To limit the spread of COVID-19, on March 17, the Alberta government prohibited Albertans from attending gyms, swimming pools, community centres, and art galleries etc.
Most Slave Lake gyms and fitness classes had already closed. However, many of them offer virtual classes.
Jaymee Tanasiuk has taught Zumba, an aerobic form of contemporary dance, in Slave Lake for 11 years.
“I need to do it (teach Zumba),” she says, “because it’s really fun.”
Tanasiuk’s first virtual Zumba class on Zoom was in the beginning of April.
There were eight participants, mostly the regular dancers, but there was also a lady from Spruce Grove.
The class is scheduled around the group’s availability.
Bobbi Jo Goodwin Fitness’ new schedule also varies. Goodwin sends out the next week’s schedule on Sunday to the Facebook group.
Virtual classes are “a good alternative”, she says. The transition was “a lot smoother than, I thought it would be.”
Goodwin’s main rule is that everyone has to smile the whole time. As her classes are a variety of weight training, cardio, or kick boxing, she has to remind her participants of this many times during the workout.
AB Taekwondo is one of two Taekwondo studios in Slave Lake. Both it and Northern Spirit Taekwondo are physically closed.
The most recent word from Northern Spirit is it’s post on Facebook on March 15 that it is closed, with belt testing postponed.
AB Taekwondo is offering YouTube video training and live one-on-one virtual classes.
Speaking of their members, co-owner Ava Briones says, “they really love to see us, even online.”
Briones is learning new technical skills editing the YouTube videos.
“It was a big adjustment,” she says.
The Taekwondo YouTube videos are free for the whole community. Some other businesses are also offering their online content free or at a reduced rate.
Robbie Coté runs CrossFit Slave Lake. He’s lent out most of his equipment – weightlifting, rowing and other workout equipment to Crossfit members.
He’s also offering a Zoom workout twice a day. This includes a five week – Quarantine Throw Down challenge, for participants.
The numbers are down quite a bit, he says. Crossfit had a lot of kids and it is hard to get them “wrangled” over computer. The core adult membership is still working out together though.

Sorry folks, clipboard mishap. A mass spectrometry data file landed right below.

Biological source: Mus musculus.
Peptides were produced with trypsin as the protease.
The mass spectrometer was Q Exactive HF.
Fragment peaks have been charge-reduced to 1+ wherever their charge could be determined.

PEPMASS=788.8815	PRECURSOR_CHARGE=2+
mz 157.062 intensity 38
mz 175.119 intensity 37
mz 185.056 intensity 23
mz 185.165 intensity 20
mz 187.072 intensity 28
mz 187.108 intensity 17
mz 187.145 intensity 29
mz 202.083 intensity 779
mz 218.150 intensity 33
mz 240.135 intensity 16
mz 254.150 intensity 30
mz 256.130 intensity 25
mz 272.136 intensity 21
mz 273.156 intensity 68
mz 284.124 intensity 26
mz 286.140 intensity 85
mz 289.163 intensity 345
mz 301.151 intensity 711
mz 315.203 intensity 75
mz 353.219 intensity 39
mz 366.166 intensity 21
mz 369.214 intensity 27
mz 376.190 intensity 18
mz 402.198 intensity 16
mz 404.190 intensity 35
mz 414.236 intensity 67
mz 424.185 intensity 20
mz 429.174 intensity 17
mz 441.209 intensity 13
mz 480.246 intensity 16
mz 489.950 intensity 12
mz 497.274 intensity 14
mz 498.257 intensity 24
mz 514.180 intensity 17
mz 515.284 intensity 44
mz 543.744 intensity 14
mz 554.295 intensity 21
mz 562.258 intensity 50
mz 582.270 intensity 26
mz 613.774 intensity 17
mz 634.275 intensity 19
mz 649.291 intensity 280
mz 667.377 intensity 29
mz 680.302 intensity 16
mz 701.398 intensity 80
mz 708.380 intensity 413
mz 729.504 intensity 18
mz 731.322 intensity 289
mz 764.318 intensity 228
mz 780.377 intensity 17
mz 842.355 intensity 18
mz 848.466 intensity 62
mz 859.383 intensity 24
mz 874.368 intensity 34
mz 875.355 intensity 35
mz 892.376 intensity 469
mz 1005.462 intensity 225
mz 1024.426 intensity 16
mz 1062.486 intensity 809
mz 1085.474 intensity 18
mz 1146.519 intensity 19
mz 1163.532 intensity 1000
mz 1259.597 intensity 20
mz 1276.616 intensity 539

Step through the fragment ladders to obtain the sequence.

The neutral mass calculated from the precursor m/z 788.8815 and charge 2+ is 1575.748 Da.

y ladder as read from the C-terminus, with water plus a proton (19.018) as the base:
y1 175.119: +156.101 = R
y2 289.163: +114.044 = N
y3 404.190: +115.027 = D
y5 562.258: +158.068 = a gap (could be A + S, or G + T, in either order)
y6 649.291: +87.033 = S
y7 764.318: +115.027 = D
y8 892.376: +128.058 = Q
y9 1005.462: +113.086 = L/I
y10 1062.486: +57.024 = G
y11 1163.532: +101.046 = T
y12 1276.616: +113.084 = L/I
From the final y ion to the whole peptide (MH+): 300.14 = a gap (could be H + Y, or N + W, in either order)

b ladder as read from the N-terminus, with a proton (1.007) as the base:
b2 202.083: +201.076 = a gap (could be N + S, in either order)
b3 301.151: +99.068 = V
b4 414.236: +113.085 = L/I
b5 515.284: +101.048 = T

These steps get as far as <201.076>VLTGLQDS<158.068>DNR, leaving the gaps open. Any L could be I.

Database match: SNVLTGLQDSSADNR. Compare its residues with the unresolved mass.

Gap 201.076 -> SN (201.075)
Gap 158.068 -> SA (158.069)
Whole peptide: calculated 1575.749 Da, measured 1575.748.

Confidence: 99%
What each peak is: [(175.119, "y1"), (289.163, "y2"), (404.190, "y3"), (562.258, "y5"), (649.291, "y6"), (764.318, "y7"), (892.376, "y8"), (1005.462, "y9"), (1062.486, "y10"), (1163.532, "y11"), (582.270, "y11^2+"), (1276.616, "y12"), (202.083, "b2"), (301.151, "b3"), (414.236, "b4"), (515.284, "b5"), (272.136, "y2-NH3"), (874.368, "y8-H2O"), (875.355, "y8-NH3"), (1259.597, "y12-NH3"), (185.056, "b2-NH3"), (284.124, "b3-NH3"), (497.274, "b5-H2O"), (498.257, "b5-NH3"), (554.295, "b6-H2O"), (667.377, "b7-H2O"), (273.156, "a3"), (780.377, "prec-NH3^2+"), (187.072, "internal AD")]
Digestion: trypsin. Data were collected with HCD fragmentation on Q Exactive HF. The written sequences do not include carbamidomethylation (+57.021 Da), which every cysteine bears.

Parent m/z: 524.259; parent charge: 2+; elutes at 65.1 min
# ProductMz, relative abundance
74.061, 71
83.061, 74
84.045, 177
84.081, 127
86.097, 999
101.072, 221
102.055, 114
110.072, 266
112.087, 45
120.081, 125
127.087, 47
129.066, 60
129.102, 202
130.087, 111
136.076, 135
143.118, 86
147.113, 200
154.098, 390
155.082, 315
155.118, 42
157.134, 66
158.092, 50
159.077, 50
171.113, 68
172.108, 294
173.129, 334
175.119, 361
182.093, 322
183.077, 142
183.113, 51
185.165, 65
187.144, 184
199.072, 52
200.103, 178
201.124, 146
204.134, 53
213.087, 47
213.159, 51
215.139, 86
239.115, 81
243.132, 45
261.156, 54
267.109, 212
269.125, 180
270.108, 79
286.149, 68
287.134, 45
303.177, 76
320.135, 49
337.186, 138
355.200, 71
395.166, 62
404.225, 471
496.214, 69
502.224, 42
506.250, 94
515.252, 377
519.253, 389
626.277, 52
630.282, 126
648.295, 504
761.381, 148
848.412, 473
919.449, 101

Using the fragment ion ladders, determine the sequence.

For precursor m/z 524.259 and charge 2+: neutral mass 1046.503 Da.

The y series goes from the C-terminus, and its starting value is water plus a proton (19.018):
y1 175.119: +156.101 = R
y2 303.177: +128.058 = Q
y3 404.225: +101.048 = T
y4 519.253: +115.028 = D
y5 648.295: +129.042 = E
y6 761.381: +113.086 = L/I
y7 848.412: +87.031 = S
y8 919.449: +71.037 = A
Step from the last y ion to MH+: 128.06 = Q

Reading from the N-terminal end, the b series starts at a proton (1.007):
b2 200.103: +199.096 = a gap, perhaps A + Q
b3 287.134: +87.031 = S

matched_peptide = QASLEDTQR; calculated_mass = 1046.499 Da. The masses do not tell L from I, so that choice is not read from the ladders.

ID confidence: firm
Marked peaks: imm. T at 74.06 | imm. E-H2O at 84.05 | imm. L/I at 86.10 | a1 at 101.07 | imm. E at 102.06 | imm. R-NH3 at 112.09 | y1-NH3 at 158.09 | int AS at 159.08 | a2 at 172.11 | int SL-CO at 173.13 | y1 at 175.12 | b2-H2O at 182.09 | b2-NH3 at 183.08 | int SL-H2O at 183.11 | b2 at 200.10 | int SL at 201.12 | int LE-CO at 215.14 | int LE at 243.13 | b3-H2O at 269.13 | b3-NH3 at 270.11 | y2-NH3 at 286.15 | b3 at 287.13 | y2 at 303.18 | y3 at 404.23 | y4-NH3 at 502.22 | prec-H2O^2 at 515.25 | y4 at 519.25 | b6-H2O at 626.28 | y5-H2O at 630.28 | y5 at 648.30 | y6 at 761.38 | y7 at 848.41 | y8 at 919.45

Lori Witby owns Slave Lake Yoga (aka. Smiling Dog Yoga). She and her teachers are offering most of the classes they were before, just virtually.
She’s lowered the drop-in price during COVID-19 and yoga passes are still valid.
The online classes “allow the us to keep community,” she says.
Tasha Albert is on the board of the Slave Lake gymnastics groups and is the Town of Slave Lake’s community relations manager.
Gymnastics is new to Slave Lake, Albert says. It’s a nonprofit with around 200 gymnasts ranging in age from 18 months to 50 years. The first classes were last October. It was only running for five-and-a-half weeks, before it had to shut down, part-way through a session.
Gymnastics is completely shut down. Not offering any virtual classes, but is working towards having enough money to pay the rent and other fixed expenses if they need to remain closed for six months.
The closure hopefully won’t be that long, but even once it reopens there are five weeks’ worth of classes to be taught before any new income comes in.
Gymnastics “has tremendous community backing,” says Albert. In the short time it was open, the board was able to save some. With the current donations and future donations, the board strongly believes it will be able to raise the money.
Like most other fitness groups and organizations, the Town of Slave Lake has gone virtual.
Pre-COVID-19, the town offered badminton, pickle ball, soccer, skating, a power walking class etc. It had recently added kettle bells, a rowing machine, and other work out equipment to the walking track in the Multi Rec Centre.
The town is “trying to engage the community online,” Albert says. This includes local residents doing YouTube videos to teach a skill. As health includes mind, body, and spirit, these activities range from crafts to meditation, high impact cardio to baking, and many other things.
Another thing the town is encouraging people to do is write down their experiences living during the pandemic.
“We’re all living history, right now,” Albert says.
The activities are posted on the town’s Facebook page daily. There’s been a lot of positive feedback.
The posts get around 700 to 1,500 views. Many people have told Albert and others involved, that “they look forward to having something to do each day.”